18 October 2011, Martin Creamer
With supply constrained and demand robust, tin is currently a compelling market story, says Tinco CEO Brian Menell.
The unlisted Tinco has five producing mines in the Rutongo concession area of Rwanda, Central Africa.
Its 5 000 Rwanda mine employees produce more than 100 t/m of 72%-tin concentrate, all of which is exported to the Malaysian Tin Corporation.
Tin traded at a $33 000/t peak two months ago, fell dramatically and then came back to $23 000/t, which is double what it was 18 months ago.
It is seen as a key strategic metal for the fuelling of economic growth, primarily as a solder for electronic circuit boards in consumer electronics and microelectronics, and as a material in food packaging and float glass.
Old mines with declining production or limited scope to increase production dominate the tin-mining sector, in which there are few promising new developments.
“The demand outlook is very robust and the supply outlook is very constrained. Hence our view that tin has very a compelling and exciting market demographic,” Menell tells Mining Weekly Online from London.
Tinco’s current operations are all former Belgian colonial tin mines that were nationalised in the mid-eighties and closed in the mid-nineties.
After taking them over a couple of years ago, Tinco cleaned them up and re-established production from existing underground infrastructure.
Besides a couple of declines to 30 m, development involves mainly the building of adits into hillsides, with nothing at a depth below the base of the hills.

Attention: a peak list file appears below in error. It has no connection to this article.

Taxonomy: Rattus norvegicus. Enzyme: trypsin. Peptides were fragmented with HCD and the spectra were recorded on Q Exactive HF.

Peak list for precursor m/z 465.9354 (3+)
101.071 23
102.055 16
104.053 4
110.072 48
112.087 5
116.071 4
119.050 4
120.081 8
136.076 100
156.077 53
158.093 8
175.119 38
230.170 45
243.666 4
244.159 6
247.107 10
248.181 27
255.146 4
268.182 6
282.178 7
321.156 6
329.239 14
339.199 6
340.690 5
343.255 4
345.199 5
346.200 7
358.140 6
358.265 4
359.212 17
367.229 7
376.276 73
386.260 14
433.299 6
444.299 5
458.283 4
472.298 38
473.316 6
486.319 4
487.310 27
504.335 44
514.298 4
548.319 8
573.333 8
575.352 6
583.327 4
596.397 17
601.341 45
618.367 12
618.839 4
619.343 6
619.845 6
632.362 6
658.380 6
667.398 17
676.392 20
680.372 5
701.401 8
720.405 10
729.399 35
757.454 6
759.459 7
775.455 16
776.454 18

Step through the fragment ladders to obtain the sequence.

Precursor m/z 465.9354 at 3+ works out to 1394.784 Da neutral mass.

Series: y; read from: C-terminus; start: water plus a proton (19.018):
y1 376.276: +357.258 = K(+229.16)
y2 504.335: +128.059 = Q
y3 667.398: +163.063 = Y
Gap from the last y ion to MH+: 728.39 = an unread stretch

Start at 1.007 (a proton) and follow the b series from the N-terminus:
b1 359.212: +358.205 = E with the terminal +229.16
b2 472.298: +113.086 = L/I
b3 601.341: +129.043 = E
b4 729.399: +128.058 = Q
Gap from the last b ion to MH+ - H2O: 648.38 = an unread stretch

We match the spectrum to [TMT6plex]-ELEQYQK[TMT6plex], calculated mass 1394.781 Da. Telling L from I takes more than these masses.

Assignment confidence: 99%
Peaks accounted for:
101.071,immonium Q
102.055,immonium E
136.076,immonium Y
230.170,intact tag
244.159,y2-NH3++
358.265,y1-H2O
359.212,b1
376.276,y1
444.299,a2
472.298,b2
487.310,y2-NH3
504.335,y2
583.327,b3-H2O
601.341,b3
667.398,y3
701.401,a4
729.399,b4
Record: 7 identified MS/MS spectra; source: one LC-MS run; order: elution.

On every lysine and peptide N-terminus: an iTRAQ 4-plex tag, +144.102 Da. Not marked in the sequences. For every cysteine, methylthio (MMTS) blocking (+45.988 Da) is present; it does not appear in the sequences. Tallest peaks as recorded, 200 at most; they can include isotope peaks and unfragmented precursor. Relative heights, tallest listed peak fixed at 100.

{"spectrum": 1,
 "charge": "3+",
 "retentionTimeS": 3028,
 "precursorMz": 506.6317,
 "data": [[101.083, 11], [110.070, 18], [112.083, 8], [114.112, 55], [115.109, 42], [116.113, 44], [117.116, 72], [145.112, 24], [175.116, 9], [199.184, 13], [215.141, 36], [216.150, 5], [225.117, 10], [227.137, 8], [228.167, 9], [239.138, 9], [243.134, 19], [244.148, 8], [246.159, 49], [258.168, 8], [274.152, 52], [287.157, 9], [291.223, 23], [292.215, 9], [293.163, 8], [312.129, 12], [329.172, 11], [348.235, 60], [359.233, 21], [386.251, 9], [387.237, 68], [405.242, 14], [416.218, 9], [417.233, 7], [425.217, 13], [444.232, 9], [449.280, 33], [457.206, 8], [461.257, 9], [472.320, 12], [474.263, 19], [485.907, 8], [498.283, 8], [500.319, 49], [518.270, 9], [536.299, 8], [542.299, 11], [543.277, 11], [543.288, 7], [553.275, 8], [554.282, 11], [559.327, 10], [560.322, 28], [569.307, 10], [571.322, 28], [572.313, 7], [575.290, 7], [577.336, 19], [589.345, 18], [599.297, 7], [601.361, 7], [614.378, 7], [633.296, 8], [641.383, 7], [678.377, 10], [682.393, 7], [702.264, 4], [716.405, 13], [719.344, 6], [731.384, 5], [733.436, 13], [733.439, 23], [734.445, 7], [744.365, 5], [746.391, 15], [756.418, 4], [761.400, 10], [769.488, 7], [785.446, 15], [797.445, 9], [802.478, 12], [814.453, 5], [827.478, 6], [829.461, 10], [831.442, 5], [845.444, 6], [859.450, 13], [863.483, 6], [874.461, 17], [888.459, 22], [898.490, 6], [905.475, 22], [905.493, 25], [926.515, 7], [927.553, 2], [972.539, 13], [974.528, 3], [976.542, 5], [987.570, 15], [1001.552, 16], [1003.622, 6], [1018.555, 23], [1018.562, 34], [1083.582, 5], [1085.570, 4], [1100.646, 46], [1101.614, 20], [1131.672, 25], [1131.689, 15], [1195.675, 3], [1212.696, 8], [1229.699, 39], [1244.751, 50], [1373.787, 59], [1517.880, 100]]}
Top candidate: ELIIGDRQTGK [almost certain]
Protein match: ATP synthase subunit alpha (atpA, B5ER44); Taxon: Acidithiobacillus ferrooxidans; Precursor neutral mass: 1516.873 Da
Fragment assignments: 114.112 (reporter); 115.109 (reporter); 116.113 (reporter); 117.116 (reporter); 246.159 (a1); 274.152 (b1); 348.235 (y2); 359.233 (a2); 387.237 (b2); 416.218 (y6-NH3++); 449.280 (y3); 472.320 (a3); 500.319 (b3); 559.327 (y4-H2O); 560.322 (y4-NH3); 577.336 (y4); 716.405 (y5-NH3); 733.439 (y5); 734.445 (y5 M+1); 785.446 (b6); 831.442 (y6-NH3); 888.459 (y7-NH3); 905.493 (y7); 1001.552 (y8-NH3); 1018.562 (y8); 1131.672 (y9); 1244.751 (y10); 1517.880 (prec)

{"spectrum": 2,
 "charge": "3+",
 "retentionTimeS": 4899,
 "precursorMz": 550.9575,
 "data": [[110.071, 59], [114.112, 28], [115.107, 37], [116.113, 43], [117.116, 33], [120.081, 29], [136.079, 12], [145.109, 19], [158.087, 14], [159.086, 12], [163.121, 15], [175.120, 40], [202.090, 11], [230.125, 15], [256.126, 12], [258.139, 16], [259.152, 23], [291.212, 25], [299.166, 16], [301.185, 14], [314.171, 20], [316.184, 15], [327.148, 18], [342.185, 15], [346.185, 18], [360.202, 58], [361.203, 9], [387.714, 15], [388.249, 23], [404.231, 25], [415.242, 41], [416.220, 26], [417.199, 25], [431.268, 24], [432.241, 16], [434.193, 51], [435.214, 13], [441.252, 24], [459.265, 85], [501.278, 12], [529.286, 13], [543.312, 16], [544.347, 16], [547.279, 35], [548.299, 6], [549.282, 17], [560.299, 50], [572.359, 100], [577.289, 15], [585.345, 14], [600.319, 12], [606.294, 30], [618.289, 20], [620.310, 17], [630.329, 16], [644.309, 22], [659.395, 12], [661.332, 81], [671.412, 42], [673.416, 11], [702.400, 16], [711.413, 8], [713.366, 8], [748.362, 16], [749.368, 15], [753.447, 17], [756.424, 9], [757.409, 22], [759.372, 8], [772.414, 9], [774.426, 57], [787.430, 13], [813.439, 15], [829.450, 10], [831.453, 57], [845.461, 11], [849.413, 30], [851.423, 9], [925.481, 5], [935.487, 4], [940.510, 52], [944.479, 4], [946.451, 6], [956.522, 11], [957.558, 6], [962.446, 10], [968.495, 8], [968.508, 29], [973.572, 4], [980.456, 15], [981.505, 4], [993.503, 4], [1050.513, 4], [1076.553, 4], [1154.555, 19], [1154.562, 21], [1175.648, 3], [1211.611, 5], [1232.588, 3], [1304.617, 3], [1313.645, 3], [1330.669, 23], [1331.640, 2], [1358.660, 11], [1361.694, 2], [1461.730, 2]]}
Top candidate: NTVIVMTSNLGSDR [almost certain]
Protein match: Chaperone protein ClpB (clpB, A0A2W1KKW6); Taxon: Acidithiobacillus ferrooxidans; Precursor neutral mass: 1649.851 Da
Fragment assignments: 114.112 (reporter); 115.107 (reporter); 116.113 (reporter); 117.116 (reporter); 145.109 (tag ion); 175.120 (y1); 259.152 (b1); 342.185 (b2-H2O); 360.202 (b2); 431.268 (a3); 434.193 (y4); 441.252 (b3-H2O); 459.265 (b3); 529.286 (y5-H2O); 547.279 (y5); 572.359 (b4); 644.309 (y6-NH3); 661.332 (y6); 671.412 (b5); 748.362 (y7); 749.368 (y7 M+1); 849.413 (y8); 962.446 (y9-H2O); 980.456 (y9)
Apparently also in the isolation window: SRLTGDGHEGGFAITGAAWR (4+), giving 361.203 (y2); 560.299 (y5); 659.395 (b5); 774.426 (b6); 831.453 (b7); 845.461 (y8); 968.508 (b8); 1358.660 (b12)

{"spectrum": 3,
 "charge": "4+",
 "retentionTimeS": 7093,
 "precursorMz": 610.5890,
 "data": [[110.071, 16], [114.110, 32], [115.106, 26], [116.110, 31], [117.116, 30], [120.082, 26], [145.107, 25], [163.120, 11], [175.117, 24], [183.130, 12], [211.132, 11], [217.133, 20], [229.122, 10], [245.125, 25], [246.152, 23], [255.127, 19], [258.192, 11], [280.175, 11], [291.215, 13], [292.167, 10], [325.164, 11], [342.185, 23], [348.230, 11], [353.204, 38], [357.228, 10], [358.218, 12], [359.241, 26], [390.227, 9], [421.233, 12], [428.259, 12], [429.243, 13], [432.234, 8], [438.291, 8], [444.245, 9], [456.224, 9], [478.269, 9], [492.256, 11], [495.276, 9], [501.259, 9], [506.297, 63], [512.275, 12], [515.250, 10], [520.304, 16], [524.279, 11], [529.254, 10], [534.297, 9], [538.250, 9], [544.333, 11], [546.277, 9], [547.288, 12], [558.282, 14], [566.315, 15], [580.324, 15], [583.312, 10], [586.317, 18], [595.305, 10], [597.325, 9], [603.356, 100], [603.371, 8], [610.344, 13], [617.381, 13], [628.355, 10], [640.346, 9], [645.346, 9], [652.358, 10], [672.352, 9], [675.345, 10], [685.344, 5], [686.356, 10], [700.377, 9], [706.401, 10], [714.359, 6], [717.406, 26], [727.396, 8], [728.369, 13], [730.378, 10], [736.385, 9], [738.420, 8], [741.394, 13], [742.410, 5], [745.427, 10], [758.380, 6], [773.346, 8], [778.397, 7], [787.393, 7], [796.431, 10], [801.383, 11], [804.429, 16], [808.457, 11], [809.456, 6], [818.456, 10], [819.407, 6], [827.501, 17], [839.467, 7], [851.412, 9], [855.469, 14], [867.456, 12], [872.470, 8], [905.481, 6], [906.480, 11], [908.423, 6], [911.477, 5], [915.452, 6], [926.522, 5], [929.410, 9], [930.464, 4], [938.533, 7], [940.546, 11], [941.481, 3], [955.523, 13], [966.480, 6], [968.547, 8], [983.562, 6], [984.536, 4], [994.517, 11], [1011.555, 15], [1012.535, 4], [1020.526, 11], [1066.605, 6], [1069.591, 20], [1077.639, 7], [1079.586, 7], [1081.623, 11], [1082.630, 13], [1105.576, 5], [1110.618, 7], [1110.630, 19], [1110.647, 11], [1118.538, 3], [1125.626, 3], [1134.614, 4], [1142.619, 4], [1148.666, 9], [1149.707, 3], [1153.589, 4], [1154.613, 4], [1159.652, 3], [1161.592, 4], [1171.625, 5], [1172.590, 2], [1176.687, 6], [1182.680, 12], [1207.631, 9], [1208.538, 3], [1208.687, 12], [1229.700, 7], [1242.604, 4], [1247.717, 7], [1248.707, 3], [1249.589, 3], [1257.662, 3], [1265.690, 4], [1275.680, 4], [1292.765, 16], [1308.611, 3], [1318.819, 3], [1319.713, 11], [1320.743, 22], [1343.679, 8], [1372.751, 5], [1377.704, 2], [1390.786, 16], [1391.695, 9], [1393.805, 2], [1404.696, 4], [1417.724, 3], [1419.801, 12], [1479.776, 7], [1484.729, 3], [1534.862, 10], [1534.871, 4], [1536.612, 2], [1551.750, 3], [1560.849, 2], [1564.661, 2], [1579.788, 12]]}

Shallowness and quality ore are combining to allow Tinco to operate in the lowest quartile of tin production costs globally.
Major producer Indonesia accounts for 30% of world tin production, all of which is in the high-cost quartile and which is also highly problematic from both environmental and political points of view, involving the onshore and offshore dredging of low-grade alluvial deposits.
The second-largest producer is China, with Indonesia and China accounting for more than 60% of world production.
Besides mining, Tinco is also developing a new resource in the Rutonga area beneath and beyond the historical Belgian underground infrastructure.
Historical data is being digitised and a programme of resurveying and remapping, as well as blast-sampling and drilling, is under way.
Beyond that, Tinco is seeking to acquire and develop certain other tin exploration developments and mining assets elsewhere in Rwanda and also elsewhere in Africa, in order to turn the company into a sizeable and sustainable integrated tin vehicle.
Meanwhile, Rwandan legislation is reducing conflict tin. The International Tin Research Institute and Rwanda have put in place a tagging and certification-of-origin scheme, which Menell says is curbing the abuse of Rwanda as a channel for illegitimate and tarnished Democratic Republic of Congo material.
“Tagging is quite tedious and expensive. We have 300 to 400 tags a day,” he says.
Every single sack coming out of every single tunnel has to be tagged.
The rationale for Tinco’s recent £8-million capital raising was to broaden the company’s existing shareholder base and to introduce a number of new investors to the company.
Kemet, a private vehicle that Menell manages, is Tinco’s controlling shareholder.